Letters to the Editor: Why climate journalism needs to give readers a reason to hope

A firefighter battles the Bobcat Fire in 2020.
A firefighter battles the Bobcat fire on the northern slopes of the San Gabriel Mountains in Valyermo on Sept. 19, 2020.
(Wally Skalij / Los Angeles Times)

To the editor: Rather than declare that the 2020 California wildfires essentially reversed 20 years of emissions reduction efforts in the state, The Times could have published an equally true article about how 20 years of emissions reduction efforts vastly mitigated the carbon emissions from the 2020 fires.

One version offers doom, the other hope. Media outlets often reflexively employ a posture of catastrophe when it comes to covering climate change. But human beings are not wired to absorb endless bad news without shutting down, checking out and feeling helpless.

You can still publish the truth, but you can do so in a way that gives people agency and hope. Do that, and your readers become partners in understanding and influencing the world for the better.


Ben Ripley, Los Angeles


To the editor: This is an example of how the climate crisis can have effects that are not only very damaging but also make climate change itself even worse. Because mitigation of climate change didn’t start long ago, the effect was to create more sources of climate change damage, in this case negating California climate efforts.

While California is trying to deal with the climate crisis, the situation may get worse nationally following our upcoming midterm election. We certainly should not let options for taking climate action be foreclosed, which may happen if the foes of climate change action take control of Congress, as recent polls indicate they might. This would thwart further urgently needed climate legislation.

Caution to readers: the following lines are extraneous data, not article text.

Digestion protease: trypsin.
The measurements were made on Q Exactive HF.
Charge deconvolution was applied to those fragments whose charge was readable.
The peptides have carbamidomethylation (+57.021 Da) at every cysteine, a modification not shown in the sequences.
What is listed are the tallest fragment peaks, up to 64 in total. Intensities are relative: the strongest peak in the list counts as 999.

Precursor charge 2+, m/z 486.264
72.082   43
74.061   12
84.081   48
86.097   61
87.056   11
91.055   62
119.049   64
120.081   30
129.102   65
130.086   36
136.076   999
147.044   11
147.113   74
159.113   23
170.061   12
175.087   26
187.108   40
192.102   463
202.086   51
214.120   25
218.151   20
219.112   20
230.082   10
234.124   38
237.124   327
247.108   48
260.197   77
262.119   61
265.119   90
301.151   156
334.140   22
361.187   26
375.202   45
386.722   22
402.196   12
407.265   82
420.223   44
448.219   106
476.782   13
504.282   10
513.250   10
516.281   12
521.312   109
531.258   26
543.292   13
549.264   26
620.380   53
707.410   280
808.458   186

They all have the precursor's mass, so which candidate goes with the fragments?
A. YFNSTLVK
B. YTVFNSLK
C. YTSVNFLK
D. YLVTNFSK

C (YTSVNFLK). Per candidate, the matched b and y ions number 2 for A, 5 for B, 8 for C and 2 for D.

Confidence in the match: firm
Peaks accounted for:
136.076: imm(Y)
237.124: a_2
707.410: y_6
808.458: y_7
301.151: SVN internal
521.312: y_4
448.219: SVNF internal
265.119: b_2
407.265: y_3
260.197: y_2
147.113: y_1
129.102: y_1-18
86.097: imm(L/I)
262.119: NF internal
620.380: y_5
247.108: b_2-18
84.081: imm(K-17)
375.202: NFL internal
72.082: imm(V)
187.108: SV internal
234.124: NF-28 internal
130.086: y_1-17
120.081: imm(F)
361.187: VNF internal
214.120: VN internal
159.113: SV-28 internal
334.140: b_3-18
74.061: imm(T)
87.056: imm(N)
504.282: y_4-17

We must protect against dire events such as the future flooding of coastal cities like New York, Miami and New Orleans. We must not leave a hostile future environment for all our children and grandchildren.

Jack Holtzman and Irwin Rubenstein, San Diego


To the editor: Things are bad, but not (quite) as bad as they appear at first glance. The acreage charred by wildfires in California in 2020 was nearly twice that of any other year, but 49% of that area was burned in fires sparked by two days of unprecedented lightning strikes.


If we don’t reduce greenhouse emissions, global warming will lead to increased storms that can make 2020 our new normal. Passage of Proposition 30 could help by reducing emissions while beefing up firefighting effectiveness.

Better yet, price greenhouse emissions. Many economists contend there is no faster or, in the long run, cheaper way to reduce emissions. There would be no bans or mandates. Charging the same fee to our trading partners would enlist the worldwide cooperation we need.

Tom Hazelleaf, Seal Beach